A hundred years ago, when it was said the sun never set on the Union Jack, the Bank of England was similarly situated with the pound sterling to ensure an orderly and predictably capital friendly international payments regime. Seeking to hang on to what power remains, Brexit can be viewed as an effort to preserve sterling’s international status. In the meantime, the US Federal Reserve, the International Monetary Fund and its World Bank, which was born as the International Bank for Reconstruction and Development, took the lead. With monetary union in Europe, its European Central Bank and the Euro are vying for a place at the table. The Chinese have learned how to play by the old rules.
China tried once before over 500 years ago. Walter B. Wriston, former Chair of Citibank and a prolific writer about the impact of the information revolution on international finance wrote, “China was the first nation to issue paper currency, having done so in the eleventh century, but soon had to abandon the practice as its currency was nowhere acceptable.”3)Walter B. Wriston, “The Twilight of Sovereignty”, Fletcher Forum of World Affairs, 1993. 25 years ago, looking to the future at what was coming, he presciently observed, “[t]he velocity of change in economics, technology, science, and military capabilities is shifting the tectonic plates of national sovereignty and power.” Mr. Wriston was right.
Professor John A. Mathews of Macquarie University reports that the BRI is about to challenge the world’s reserve currency, payments systems and basis of commodity pricing.4)John A. Mathews, “China’s Long Term Trade and Currency Goals: The Belt & Road Initiative”, The Asia-Pacific Journal, January 1, 2019 (“Mathews”).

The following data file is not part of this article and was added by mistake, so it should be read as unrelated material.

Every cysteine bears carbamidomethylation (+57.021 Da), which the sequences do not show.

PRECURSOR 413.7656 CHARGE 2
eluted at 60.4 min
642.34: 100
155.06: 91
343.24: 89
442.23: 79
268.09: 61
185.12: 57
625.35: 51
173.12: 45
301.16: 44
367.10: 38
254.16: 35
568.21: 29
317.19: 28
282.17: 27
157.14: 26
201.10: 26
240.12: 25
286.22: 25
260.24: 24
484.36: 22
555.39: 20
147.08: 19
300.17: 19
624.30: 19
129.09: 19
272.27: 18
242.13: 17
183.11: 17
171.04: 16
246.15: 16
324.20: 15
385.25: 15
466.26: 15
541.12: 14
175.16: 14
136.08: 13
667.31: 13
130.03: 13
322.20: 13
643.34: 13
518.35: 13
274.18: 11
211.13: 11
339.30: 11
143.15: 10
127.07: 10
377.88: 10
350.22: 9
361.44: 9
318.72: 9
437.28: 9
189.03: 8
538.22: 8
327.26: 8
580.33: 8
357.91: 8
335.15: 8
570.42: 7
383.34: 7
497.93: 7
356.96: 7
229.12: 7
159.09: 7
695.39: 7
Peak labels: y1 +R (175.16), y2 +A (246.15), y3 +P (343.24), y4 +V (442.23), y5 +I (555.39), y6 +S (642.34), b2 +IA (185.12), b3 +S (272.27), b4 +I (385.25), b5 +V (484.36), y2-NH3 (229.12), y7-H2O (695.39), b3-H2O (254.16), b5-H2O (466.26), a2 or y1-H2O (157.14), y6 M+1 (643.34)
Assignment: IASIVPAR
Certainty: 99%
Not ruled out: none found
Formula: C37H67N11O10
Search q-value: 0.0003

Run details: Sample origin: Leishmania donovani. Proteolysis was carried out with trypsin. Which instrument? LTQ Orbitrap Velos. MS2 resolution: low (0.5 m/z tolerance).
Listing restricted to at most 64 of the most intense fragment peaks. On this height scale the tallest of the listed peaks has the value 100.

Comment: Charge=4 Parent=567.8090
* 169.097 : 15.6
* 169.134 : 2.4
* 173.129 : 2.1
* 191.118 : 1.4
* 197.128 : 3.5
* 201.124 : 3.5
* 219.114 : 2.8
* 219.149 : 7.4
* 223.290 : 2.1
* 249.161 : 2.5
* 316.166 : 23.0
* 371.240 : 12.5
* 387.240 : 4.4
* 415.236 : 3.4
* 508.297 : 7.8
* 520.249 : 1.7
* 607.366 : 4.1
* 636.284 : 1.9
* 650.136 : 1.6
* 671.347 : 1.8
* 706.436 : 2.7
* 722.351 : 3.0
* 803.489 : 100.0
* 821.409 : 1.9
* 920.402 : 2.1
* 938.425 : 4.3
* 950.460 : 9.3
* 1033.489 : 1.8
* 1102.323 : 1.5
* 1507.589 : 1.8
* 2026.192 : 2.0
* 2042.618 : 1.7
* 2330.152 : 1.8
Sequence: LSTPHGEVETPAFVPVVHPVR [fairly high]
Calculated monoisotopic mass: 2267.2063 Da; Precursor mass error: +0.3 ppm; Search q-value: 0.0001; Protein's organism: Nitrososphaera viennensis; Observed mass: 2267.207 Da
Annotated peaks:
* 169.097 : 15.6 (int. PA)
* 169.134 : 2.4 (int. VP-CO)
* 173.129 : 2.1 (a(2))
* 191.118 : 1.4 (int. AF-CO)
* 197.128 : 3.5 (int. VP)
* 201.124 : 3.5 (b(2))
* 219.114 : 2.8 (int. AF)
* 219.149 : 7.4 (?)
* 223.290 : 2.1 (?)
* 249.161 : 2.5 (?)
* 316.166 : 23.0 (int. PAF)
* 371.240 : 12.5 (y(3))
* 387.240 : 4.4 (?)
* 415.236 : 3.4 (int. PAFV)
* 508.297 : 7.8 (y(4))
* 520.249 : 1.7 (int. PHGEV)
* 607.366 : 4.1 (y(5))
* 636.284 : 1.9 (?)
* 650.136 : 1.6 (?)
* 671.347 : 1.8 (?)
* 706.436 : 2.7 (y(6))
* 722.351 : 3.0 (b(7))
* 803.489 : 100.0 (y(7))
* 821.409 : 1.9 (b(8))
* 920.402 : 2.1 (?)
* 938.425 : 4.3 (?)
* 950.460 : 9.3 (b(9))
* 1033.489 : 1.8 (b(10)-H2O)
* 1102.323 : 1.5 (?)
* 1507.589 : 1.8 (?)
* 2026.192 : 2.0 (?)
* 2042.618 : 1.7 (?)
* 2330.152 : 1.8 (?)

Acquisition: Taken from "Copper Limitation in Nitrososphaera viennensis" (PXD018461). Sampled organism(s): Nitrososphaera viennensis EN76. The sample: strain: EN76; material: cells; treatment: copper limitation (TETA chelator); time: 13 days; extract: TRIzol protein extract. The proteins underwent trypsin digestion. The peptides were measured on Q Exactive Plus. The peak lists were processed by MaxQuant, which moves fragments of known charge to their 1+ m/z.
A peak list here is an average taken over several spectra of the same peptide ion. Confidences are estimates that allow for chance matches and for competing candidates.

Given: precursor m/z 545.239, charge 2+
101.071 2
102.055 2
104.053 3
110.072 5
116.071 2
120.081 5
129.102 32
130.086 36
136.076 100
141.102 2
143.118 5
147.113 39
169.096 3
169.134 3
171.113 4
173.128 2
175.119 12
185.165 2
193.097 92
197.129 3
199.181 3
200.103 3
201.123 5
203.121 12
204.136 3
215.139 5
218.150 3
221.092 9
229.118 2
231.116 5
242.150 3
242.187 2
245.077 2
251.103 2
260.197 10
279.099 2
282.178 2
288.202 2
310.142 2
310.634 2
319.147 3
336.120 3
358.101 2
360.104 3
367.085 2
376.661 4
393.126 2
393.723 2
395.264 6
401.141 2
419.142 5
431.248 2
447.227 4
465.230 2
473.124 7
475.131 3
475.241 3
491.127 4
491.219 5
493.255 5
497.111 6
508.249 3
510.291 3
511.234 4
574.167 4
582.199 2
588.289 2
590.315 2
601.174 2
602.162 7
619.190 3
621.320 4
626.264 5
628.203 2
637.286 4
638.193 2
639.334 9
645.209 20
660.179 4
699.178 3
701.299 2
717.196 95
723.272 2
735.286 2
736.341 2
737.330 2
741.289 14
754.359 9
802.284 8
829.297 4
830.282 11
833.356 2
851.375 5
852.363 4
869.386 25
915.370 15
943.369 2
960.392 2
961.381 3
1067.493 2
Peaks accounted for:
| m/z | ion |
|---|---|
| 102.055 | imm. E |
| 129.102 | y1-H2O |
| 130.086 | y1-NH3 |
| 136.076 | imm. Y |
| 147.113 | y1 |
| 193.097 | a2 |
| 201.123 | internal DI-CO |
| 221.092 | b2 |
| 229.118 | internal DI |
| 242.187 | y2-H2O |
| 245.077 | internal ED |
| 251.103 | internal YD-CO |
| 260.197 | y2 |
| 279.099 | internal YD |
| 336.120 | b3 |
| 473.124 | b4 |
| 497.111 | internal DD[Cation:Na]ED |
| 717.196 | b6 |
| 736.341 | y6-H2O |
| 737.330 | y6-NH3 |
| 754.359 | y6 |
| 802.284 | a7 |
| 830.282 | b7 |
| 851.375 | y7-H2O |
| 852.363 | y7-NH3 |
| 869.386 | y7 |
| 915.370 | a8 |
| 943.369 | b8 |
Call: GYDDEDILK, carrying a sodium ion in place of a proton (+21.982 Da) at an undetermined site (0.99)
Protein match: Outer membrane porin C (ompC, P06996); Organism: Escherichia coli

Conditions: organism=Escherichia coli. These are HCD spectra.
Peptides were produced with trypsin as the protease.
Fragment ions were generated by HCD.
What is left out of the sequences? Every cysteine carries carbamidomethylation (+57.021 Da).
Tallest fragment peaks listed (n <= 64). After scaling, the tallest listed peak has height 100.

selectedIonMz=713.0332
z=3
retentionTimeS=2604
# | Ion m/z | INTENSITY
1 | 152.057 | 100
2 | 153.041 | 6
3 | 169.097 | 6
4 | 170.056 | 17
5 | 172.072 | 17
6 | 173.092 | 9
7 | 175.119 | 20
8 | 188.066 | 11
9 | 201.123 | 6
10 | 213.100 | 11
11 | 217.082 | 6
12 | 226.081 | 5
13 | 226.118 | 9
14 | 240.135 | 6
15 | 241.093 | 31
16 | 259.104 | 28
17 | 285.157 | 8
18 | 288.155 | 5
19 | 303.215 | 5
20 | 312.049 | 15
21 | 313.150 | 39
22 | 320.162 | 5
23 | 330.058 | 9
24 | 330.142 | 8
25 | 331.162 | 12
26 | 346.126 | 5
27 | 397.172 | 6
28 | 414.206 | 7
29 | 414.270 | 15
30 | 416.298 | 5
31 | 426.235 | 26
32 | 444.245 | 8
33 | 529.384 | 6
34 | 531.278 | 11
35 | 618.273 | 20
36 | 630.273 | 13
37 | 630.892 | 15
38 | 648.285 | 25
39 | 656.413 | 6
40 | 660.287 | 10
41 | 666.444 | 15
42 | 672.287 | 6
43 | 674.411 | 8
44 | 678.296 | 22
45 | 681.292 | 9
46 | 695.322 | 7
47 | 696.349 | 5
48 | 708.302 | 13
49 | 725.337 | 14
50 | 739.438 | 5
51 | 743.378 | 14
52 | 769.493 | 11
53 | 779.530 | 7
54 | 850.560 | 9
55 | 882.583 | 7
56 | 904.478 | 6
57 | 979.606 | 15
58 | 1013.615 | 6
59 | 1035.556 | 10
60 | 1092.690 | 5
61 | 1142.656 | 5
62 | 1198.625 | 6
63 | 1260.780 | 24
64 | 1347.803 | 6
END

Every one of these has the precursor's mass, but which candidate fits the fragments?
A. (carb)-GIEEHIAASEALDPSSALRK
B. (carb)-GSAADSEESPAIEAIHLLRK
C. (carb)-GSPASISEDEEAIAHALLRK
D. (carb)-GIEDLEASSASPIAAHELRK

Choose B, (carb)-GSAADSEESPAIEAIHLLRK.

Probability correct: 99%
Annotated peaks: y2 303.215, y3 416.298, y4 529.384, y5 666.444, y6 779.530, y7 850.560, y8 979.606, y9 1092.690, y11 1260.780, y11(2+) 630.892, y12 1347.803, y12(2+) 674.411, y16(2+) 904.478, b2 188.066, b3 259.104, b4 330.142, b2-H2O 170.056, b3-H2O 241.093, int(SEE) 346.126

Traditionally, China’s currency, the yuan which is also known as renminbi (“RMB”), was not freely convertible, but that is changing as China internationalizes RMB. The BRI contracts favor Chinese developers, contractors and suppliers and usually require payments in RMB. To finance the BRI projects, China established its own international development banks, including a new Asian Infrastructure Investment Bank (“AIIB”). In 2013, the UK issued the first sovereign renminbi bond by a western government. The Financial Times reports, “the UK has been keen to establish the City of London as a platform for overseas business in the Chinese currency as it starts to play a bigger role in the global economy.”5)“US attacks UK’s constant accommodation with China”, Financial Times, March 12, 2015.
For domestic payments, while American Express was granted approval to operate in China, Visa and Mastercard are still frozen out.6)“China’s central bank delays market entry for Visa and Mastercard”, Financial Times, January 13, 2019. Essentially scale jumping over the West’s credit card payment systems, China soon will roll out a digitization of the RMB. The very concept of money is changing rapidly. As Mr. Wriston predicted in 1993, the Information Standard has replaced the Gold Standard.